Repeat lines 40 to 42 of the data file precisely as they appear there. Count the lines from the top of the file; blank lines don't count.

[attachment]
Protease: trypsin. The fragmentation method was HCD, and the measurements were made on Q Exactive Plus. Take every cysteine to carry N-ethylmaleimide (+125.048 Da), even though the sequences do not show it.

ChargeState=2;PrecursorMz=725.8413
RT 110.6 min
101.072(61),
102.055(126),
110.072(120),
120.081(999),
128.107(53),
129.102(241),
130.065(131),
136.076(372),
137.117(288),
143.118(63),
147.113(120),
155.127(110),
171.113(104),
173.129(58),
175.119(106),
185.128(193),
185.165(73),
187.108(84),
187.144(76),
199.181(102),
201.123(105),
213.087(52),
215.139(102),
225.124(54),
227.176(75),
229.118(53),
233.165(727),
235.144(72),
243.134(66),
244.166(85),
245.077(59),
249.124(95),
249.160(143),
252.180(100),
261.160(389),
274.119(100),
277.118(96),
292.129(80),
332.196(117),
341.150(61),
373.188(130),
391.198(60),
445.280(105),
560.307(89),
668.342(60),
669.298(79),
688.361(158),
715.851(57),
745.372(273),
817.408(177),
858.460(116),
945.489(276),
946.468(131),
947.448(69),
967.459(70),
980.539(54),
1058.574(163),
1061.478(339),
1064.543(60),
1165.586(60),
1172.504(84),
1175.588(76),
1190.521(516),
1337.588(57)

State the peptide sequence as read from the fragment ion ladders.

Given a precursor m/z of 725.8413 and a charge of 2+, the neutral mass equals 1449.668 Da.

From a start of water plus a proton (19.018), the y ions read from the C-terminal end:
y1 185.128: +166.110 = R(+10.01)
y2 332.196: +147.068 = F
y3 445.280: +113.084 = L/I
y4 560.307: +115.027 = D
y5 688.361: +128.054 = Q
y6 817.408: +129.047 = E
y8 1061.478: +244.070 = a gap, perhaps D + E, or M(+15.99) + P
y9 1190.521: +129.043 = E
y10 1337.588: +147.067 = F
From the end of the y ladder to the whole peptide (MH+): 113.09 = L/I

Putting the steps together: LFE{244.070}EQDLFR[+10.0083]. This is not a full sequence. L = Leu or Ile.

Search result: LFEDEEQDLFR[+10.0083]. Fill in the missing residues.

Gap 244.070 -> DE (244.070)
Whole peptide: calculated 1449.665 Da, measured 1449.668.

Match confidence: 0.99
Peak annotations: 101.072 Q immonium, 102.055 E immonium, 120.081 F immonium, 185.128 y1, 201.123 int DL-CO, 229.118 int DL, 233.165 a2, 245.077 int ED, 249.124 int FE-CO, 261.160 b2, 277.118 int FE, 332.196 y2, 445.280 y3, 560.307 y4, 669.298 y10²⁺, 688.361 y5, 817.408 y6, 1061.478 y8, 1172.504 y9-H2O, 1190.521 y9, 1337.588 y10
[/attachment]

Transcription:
277.118(96),
292.129(80),
332.196(117),